Williamson, in talking about his homer, pivoted and pointed to a blunder of his own. In a tied game in the fifth, Miguel Montero hit a single to right with Addison Russell on first. The speedy shortstop watched Williamson as the ball rolled into the outfield, and when Williamson didn’t charge as hard as he otherwise might, Russell took off for third. The throw was perfect, but late. Russell scored on a fly ball. 

“The home run is really cool but it would have been a lot cooler if I hadn’t have made the mistake earlier in the game and given them the extra run,” Williamson said, explaining that he has tried to focus on being smooth to the ball and not rushing on fast outfields. In the past, rushing has led to bobbles and extra bases. 

Another costly sequence came in the eighth. After the Giants left the bases loaded in the top of the inning, Steven Okert gave up a triple to Jason Heyward, who scored on a sacrifice fly. Okert, so good when he was first called up, has been less effective of late. 

“We’ve got to get our lefties going,” Bochy said. “We gave them a run there and that put it at three and that’s just enough to cover it for them.”

Truth be told, the Giants were probably lucky to even have worries at that point. The wind blew a three-run Heyward homer inches foul in the sixth, and while the Giants grumbled about the final call of the game, an earlier call on Heyward for running inside the base path took a Cubs run off the board and killed a rally. It was correct by the letter of the law, but one you rarely see. The Giants escaped, but they wouldn’t come all the way back, despite Williamson’s late push. 

The young outfielder has been looking to make an impact since coming back up on the last homestand. He knew how tough Davis has been. 

“He’s been the best in the game this year and the numbers speak for themselves,” Williamson said. “He has phenomenal stuff. You get in the box and figure you’ve got nothing to lose, battle as tough as you can.”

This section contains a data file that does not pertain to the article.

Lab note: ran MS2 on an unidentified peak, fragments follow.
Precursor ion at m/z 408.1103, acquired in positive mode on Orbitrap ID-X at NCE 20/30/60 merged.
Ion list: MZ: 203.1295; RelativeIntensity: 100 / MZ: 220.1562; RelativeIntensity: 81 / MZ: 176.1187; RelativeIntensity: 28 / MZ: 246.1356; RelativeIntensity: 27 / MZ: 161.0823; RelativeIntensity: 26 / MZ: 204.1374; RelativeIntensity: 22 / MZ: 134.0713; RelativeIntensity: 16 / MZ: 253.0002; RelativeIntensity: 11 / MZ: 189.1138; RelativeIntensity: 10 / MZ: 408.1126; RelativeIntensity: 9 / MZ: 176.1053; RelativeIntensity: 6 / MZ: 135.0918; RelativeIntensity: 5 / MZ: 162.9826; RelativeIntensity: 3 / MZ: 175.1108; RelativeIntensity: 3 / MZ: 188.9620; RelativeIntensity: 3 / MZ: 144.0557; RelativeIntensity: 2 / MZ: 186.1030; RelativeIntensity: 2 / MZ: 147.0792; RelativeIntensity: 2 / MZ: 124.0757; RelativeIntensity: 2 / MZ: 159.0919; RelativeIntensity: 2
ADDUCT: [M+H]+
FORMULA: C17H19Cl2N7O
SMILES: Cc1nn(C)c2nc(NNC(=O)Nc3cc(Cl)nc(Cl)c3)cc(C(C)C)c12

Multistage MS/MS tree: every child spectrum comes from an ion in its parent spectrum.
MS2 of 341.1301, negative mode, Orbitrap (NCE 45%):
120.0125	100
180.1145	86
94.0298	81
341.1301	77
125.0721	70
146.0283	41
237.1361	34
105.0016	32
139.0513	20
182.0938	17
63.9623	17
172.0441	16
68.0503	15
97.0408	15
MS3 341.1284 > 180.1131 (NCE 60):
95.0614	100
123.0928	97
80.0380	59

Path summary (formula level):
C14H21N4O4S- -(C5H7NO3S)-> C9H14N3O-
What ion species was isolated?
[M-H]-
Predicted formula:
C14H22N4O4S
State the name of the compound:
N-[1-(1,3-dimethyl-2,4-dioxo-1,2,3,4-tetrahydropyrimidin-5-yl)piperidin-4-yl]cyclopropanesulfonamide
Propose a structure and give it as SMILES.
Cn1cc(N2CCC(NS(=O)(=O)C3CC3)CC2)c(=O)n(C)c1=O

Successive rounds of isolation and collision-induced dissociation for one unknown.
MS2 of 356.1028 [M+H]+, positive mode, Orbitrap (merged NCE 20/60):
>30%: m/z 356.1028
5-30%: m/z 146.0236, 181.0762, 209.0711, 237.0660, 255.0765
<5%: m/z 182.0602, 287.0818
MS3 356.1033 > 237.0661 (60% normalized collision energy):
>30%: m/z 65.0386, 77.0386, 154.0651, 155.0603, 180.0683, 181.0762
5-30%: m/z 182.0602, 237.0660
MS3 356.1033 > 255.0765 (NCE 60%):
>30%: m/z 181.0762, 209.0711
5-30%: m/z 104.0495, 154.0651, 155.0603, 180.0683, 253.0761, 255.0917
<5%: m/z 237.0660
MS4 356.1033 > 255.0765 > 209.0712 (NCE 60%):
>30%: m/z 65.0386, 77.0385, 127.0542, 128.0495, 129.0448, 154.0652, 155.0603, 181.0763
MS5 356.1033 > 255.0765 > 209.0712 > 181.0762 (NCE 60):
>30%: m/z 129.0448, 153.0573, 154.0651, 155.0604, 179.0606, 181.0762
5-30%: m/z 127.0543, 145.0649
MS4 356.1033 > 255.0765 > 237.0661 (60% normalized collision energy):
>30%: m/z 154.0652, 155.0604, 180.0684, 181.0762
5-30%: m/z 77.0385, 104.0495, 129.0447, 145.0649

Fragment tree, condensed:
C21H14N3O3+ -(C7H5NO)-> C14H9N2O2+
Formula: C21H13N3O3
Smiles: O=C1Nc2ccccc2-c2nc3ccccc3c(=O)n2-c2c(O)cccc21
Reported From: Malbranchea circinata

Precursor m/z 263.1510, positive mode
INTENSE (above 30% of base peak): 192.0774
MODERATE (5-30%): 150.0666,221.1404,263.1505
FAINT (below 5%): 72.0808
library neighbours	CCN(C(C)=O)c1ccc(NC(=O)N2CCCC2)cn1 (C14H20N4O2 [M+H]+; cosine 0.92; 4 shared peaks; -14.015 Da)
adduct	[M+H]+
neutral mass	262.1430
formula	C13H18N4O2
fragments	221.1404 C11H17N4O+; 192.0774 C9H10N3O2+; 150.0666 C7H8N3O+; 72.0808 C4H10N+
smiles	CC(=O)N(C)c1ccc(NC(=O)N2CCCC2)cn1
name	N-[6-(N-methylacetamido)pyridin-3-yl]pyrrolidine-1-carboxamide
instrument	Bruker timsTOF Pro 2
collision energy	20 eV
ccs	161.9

Williamson fouled off good strikes and tantalizing balls. When he lofted a 2-2 pitch toward right, he took off out of the box. The ball carried just over the wall, and Williamson didn’t look up until he rounded third. That’s when Phil Nevin started yelling at him to slow down. Nuñez, who had a tight hamstring, turned and told Williamson to slow down.

“I kinda blacked out for a second there,” Williamson said. 

“I was like, ‘Bro, it’s a homer — just jog,’” Nunez said.

The moment temporarily sent a rush through the dugout. Minutes later, the Giants were left livid over a game that probably shouldn’t have been so close, but nonetheless was right there for them to steal. 

Instant Analysis: Giants' rally falls short in 5-4 loss to Cubs

Instant Analysis: Giants' rally falls short in 5-4 loss to Cubs


CHICAGO — The Giants will need a win on getaway day to clinch their first winning road trip.

Wednesday's comeback attempt fell just short, as the Giants scored two in the ninth but lost to the Cubs 5-4. Since taking the first two games in St. Louis, they have dropped three of four, falling 11 games back of the Rockies in the division.

Here are five things to know from the coldest Giants game of the year … 

— Mac Williamson fouled off eight pitches before going the opposite way against Wade Davis, who entered with a 0.00 ERA in 19 appearances. The two-run homer ended a run of 19 consecutive solo shots by the Giants, two short of their own MLB record. It was the first homer off Davis in two years. 

— The sixth inning was one of the stranger escapes we’ve seen from a pitcher this season. With two on and one out, Jason Heyward blasted a Matt Moore pitch right down the line and it looked like it would give the Cubs a 6-2 lead. The wind blew the ball a couple of feet foul. Heyward then topped one down the line and Moore’s throw bounced away from first, allowing a run to score. But the umpires called — correctly — Heyward out for running inside the line. It’s a call you rarely see. Moore then struck out Addison Russell to keep what could have easily been a 6-2 or 4-2 game at 3-2. 

— Before the first game of this series, a Giant asked in the dugout, “I wonder what some of the Cubs’ numbers would look like at our place?” Anthony Rizzo is a .159 hitter with no homers in 18 career games at AT&T Park, but he had no issues on a night when conditions were worse than they are most nights in San Francisco. Rizzo homered off Moore in his first two at-bats. 

— Rizzo will occasionally put a bunt down to beat the shift — he had an accidental bunt in his third at-bat — which the Giants have long wanted Brandon Belt to do. Belt pushed one away from the shift in the sixth, and even though it was too close to pitcher Kyle Hendricks, the throw was off and Belt reached second. One of those a week would open up a few more holes. 

— This lineup has made a habit of making mediocre and downright bad pitchers look good, and the actual good ones are taking advantage, too. A night after Jon Lester recorded his first complete game of the year, Hendricks threw seven innings for the first time.